(original post-date: February 2, 2011)
Last week, when I visited my mom’s-age-friend, Sue, she mentioned that she had recently “read” (which is the verb she uses for listening to an audio-book) a Paul Newman biography.
“Oh?” I said. “Did it mention that I had waited on him?”
“Of course!” she replied. “There was a whole chapter devoted to that!”
We love bullshitting like this, Sue and I. It’s part of what makes us such dynamic conversationalists.
Sue then mentioned how she had never found Paul Newman particularly handsome…
Which gave me the opportunity to hold my hands about five feet apart – the distance I once had from that face of his.
“Oh no,” I said, my homework having been done, “he was… handsome.”
Here’s the story that didn’t make his biography…
I was waitressing at an eatery on Manhattan’s Upper East Side. Not a fancy place, but a place that wanted to be fancier than it was.
(It was really nothing more than a glorified coffee shop.)
I’d been there a while and I was ready to move on, but I also was intrigued with the clientele. I remember working a morning shift when one of the more European waiters on staff tended to a couple who seemed to be just waking up. He was nonplussed as he served coffee to Warren Beatty and Diane Keaton…
I admired my fellow waitperson’s cool as he fulfilled their breakfast orders.
There were other celebs who came into the place, too (I can’t even remember who), and I remember thinking – during my gotta-get-outta-here antsy phase – that maybe I’d stick around a bit longer. Long enough, anyway, to serve a celebrity.
And while I waited for that pivotal moment, I came up with a “line” – a really cool line that I thought I’d be able to deliver when the time came. My plan was to use the line at the end of the celebrity-serving meal, in the moment when I put the check down.
… And just a few weeks later, Paul showed up.
The manager put him in Ingrid’s station, and she seemed to handle the event quite well. The rest of us, of course, took as many opportunities as we could to pass by the booth where he and his guest were sitting. We couldn’t help but want to absorb his glow.
The very next day, he showed up again, and after he was seated, the manager passed through an area near the kitchen. Neither breaking stride nor inflecting, he said, “You got him today, Katie.”
With as much composure as I could assume in that moment of great surprise, I walked toward the booth that contained Paul Newman and his guest.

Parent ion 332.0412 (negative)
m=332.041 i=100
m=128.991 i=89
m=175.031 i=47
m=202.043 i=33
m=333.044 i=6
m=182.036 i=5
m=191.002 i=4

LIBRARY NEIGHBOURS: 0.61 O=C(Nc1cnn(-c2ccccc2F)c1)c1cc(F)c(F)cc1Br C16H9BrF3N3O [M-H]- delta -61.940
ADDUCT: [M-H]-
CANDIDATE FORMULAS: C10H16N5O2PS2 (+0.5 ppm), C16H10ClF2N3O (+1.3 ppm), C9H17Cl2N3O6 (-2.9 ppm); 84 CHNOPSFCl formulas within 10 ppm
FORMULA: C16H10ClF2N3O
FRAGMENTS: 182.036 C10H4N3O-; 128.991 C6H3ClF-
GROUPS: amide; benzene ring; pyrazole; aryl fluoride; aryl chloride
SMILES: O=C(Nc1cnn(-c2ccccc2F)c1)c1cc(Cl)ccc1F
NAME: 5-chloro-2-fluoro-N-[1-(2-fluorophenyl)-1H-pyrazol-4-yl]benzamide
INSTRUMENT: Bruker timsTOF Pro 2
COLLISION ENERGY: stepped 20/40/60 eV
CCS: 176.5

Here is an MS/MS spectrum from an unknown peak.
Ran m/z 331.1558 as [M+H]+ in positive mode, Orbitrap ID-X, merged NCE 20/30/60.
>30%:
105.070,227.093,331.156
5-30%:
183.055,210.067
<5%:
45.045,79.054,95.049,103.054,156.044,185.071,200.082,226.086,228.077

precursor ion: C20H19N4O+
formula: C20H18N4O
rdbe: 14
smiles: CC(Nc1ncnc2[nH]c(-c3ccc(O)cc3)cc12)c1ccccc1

I must have been shaking both visibly and audibly as I proceeded to take their order. And I’m sure there was a certain amount of dreamy shock in my countenance as I looked into those eyes.
Paul Newman’s eyes…
The color of Equal packets…
“I’ll start with the borscht,” he said, with a dimpled grin.
And then, he and his guest (whom I only remember as not being Robert Redford) added to their order…
Two minutes later, I had returned to their booth with the bowl of borscht, only to discover that Paul had not seen it on the menu and had ordered it as a joke. I offered to take it back, but he said it was okay. I insisted, and I pulled the bowl away (remarkably not sloshing any of the purple liquid onto his slacks).
“Good,” he said, relieved of the inadvertently ordered appetizer. “I hate borscht.”
We got through the meal, but I never felt comfortable. I never acquired the cool that I once thought I’d be able to bring to a celebrity table. In fact, I was rather spastic throughout the process -- or at least, that's how I felt.
Still, though, I had that “line,” and I was determined to use it. So… when I put the check down in front of Paul, I said this:
“I bet you can’t wait to go home and tell all your friends that Katie Gates waited on you!”
To which he said: “Huh?”
In Paul’s defense, I must confess that the aforementioned lack of composure on my part had a major impact on my delivery of said line. I’m guessing that what he heard, at a chipmunk’s register, was something like this:
And even when I repeated it (which I did, after his “Huh?”), I’m sure it didn’t become any more coherent.
So I don’t blame him for not understanding me. Hell, even if I had been able to form the words more clearly, there probably still would have been some confusion. I mean, could he really have connected such a confident line to the young woman before him who appeared to be so dramatically off her meds?
Fortunately, the attempt at dialogue ended when he stood up and ambled to the cashier.
He then left the restaurant, untied his horse, and rode into the sunset, where he would continue to live out his biography...
(Okay, I made up the part about the horse.)